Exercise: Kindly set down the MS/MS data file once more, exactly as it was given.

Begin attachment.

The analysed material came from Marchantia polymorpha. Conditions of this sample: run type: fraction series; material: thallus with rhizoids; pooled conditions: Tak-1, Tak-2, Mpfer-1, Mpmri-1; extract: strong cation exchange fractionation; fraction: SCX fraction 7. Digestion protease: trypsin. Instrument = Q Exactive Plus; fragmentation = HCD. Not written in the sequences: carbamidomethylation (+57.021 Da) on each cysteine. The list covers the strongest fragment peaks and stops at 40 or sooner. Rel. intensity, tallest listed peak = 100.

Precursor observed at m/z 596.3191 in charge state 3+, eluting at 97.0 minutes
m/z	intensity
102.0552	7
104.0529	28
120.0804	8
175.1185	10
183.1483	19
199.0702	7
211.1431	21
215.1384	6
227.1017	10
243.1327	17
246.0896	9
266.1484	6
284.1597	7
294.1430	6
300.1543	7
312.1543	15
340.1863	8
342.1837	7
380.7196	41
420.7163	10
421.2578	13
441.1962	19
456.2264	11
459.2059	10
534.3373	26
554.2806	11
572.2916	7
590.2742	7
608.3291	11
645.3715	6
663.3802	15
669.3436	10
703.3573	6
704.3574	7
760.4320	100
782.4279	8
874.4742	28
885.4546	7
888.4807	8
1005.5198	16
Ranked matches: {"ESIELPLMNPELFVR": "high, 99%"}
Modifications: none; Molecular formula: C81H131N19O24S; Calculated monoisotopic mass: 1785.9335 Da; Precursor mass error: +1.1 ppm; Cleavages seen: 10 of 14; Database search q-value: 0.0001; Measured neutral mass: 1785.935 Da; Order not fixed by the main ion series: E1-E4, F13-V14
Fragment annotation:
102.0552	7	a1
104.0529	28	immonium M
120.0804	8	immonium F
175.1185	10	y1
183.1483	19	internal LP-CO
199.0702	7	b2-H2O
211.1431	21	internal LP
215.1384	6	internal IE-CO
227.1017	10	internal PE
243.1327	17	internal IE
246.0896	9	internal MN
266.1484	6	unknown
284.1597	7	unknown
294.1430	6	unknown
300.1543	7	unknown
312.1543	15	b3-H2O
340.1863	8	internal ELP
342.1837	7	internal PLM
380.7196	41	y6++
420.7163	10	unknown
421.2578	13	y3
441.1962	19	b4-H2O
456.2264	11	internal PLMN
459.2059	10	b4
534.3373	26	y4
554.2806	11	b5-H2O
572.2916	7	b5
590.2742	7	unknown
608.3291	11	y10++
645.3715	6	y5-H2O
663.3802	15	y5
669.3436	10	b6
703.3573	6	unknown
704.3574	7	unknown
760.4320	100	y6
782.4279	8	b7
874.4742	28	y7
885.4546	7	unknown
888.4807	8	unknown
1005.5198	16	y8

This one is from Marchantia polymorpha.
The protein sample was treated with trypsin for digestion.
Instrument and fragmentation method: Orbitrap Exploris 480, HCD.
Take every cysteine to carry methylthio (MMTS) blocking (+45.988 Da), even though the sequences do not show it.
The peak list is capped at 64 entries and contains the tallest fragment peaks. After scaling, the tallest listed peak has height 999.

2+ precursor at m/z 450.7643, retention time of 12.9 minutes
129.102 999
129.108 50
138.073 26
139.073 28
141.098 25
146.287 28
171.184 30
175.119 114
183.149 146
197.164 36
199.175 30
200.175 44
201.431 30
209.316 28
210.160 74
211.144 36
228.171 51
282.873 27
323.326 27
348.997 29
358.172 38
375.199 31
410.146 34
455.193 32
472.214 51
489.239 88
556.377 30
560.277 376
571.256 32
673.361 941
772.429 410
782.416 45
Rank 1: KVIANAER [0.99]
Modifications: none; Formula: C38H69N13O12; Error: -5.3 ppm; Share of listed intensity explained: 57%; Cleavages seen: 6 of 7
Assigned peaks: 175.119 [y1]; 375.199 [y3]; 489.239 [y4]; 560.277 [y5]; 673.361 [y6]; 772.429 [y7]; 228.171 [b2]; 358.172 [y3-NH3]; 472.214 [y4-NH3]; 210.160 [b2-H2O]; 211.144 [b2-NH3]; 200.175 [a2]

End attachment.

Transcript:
The analysed material came from Marchantia polymorpha. Conditions of this sample: run type: fraction series; material: thallus with rhizoids; pooled conditions: Tak-1, Tak-2, Mpfer-1, Mpmri-1; extract: strong cation exchange fractionation; fraction: SCX fraction 7. Digestion protease: trypsin. Instrument = Q Exactive Plus; fragmentation = HCD. Not written in the sequences: carbamidomethylation (+57.021 Da) on each cysteine. The list covers the strongest fragment peaks and stops at 40 or sooner. Rel. intensity, tallest listed peak = 100.

Precursor observed at m/z 596.3191 in charge state 3+, eluting at 97.0 minutes
m/z	intensity
102.0552	7
104.0529	28
120.0804	8
175.1185	10
183.1483	19
199.0702	7
211.1431	21
215.1384	6
227.1017	10
243.1327	17
246.0896	9
266.1484	6
284.1597	7
294.1430	6
300.1543	7
312.1543	15
340.1863	8
342.1837	7
380.7196	41
420.7163	10
421.2578	13
441.1962	19
456.2264	11
459.2059	10
534.3373	26
554.2806	11
572.2916	7
590.2742	7
608.3291	11
645.3715	6
663.3802	15
669.3436	10
703.3573	6
704.3574	7
760.4320	100
782.4279	8
874.4742	28
885.4546	7
888.4807	8
1005.5198	16
Ranked matches: {"ESIELPLMNPELFVR": "high, 99%"}
Modifications: none; Molecular formula: C81H131N19O24S; Calculated monoisotopic mass: 1785.9335 Da; Precursor mass error: +1.1 ppm; Cleavages seen: 10 of 14; Database search q-value: 0.0001; Measured neutral mass: 1785.935 Da; Order not fixed by the main ion series: E1-E4, F13-V14
Fragment annotation:
102.0552	7	a1
104.0529	28	immonium M
120.0804	8	immonium F
175.1185	10	y1
183.1483	19	internal LP-CO
199.0702	7	b2-H2O
211.1431	21	internal LP
215.1384	6	internal IE-CO
227.1017	10	internal PE
243.1327	17	internal IE
246.0896	9	internal MN
266.1484	6	unknown
284.1597	7	unknown
294.1430	6	unknown
300.1543	7	unknown
312.1543	15	b3-H2O
340.1863	8	internal ELP
342.1837	7	internal PLM
380.7196	41	y6++
420.7163	10	unknown
421.2578	13	y3
441.1962	19	b4-H2O
456.2264	11	internal PLMN
459.2059	10	b4
534.3373	26	y4
554.2806	11	b5-H2O
572.2916	7	b5
590.2742	7	unknown
608.3291	11	y10++
645.3715	6	y5-H2O
663.3802	15	y5
669.3436	10	b6
703.3573	6	unknown
704.3574	7	unknown
760.4320	100	y6
782.4279	8	b7
874.4742	28	y7
885.4546	7	unknown
888.4807	8	unknown
1005.5198	16	y8

This one is from Marchantia polymorpha.
The protein sample was treated with trypsin for digestion.
Instrument and fragmentation method: Orbitrap Exploris 480, HCD.
Take every cysteine to carry methylthio (MMTS) blocking (+45.988 Da), even though the sequences do not show it.
The peak list is capped at 64 entries and contains the tallest fragment peaks. After scaling, the tallest listed peak has height 999.

2+ precursor at m/z 450.7643, retention time of 12.9 minutes
129.102 999
129.108 50
138.073 26
139.073 28
141.098 25
146.287 28
171.184 30
175.119 114
183.149 146
197.164 36
199.175 30
200.175 44
201.431 30
209.316 28
210.160 74
211.144 36
228.171 51
282.873 27
323.326 27
348.997 29
358.172 38
375.199 31
410.146 34
455.193 32
472.214 51
489.239 88
556.377 30
560.277 376
571.256 32
673.361 941
772.429 410
782.416 45
Rank 1: KVIANAER [0.99]
Modifications: none; Formula: C38H69N13O12; Error: -5.3 ppm; Share of listed intensity explained: 57%; Cleavages seen: 6 of 7
Assigned peaks: 175.119 [y1]; 375.199 [y3]; 489.239 [y4]; 560.277 [y5]; 673.361 [y6]; 772.429 [y7]; 228.171 [b2]; 358.172 [y3-NH3]; 472.214 [y4-NH3]; 210.160 [b2-H2O]; 211.144 [b2-NH3]; 200.175 [a2]